Tuesday, January 24, 2006

Ford Layoffs

Listening to the news this morning one of the topics was Ford Motor's layoff. They went on to explain Ford's program for "terminated employees."

In discussing the places these employees might look for new work, they listed Healthcare (due to the aging of 'Boomers'), Construction (Katrina and Rita aftermath) and Foreign Car Assembly in the U.S. as prime segments for pursuing reemployment. They indicated that 40% of the cars currently sold in the U.S. are foreign. However, a drawback to working at these foreign assembly plants was that the laid off employee could take as much as a 20% pay cut. Foreign manufacturers U. S. assembly wages apparently aren't as high as those of American producers.

A thought then occurred. Is it possible that this disparity in wages, presumed to be at least in some part due to Union collective bargaining practices, could be what caused Ford to need to lay off these workers?

Economics say that most spending decisions are based on cost and perceived value. American vehicles are generally no longer considered to be as good a bargain as imports. Import quality and accessory packages now equal or exceed those of domestic brands, frequently at more attractive pricing. Ergo, what's the reason to "Buy American?" Is the Auto Workers Union (which has aggressivly pursued securing benefits for their members) the reason Ford felt the need to make cuts to remain in business and be competitive? If so, then the Union Stewards appointed and paid to represent the workers are in actuality responsible for costing them their jobs. I don't believe that these foreign plants have the same Union issues that the American ones do. Otherwise, why wouldn't foreign plants be at the same wage scale?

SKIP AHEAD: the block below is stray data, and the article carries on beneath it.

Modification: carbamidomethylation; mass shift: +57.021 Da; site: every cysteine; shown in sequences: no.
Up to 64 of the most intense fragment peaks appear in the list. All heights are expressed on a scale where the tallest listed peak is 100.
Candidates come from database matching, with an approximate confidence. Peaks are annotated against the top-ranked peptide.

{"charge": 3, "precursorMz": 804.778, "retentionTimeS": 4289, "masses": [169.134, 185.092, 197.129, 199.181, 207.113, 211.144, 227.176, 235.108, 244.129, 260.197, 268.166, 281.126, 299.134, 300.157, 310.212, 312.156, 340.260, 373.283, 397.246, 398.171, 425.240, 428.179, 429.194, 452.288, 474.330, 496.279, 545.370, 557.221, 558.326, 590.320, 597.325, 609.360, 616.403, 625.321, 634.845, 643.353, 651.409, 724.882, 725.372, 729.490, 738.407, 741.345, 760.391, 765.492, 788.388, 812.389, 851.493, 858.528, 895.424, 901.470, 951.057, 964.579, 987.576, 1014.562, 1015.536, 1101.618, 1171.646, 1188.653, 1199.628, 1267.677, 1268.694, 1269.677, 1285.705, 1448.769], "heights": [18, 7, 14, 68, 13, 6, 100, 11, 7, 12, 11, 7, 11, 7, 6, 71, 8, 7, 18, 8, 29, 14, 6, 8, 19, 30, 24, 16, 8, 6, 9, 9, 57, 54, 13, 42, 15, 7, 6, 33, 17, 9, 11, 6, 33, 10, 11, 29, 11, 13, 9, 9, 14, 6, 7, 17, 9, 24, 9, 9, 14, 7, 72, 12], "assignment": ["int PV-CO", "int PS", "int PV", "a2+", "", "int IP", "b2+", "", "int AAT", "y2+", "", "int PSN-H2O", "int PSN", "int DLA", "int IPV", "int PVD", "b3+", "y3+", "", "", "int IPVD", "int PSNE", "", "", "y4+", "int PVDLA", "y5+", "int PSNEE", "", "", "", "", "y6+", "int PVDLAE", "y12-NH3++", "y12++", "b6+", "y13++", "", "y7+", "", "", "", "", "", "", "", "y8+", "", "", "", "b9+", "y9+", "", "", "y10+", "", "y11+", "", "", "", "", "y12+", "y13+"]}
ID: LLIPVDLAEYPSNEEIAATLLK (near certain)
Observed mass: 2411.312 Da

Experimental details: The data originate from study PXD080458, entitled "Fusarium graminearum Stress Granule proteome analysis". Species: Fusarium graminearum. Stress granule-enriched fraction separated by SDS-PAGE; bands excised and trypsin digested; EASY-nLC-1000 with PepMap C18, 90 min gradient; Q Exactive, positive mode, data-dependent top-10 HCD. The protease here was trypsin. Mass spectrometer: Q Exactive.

Where I'm going with this thought is that one should always be careful: "Not to kill the goose that lays the golden egg."


At 9:45 AM, Blogger Marshall said...

Having worked in downtown Detroit and lived in the Detroit area, I can echo the questions as to whether the union has best served members. Mind you, I grew up in coal country, and can see good reasons for collective bargaining and collective action. Still there has to be some sensitivity to the larger market and context.

That said, my experience of Detroit was that everyone there was looking for a reason to fight. They could argue union vs. management, or rich vs. poor, or city vs. suburbs, or black vs. white; but mostly these were simply convenient reasons to fight. I fear sometimes union leaders saw having the fight as more important than the results of the fight. It didn't always serve the worker on the line.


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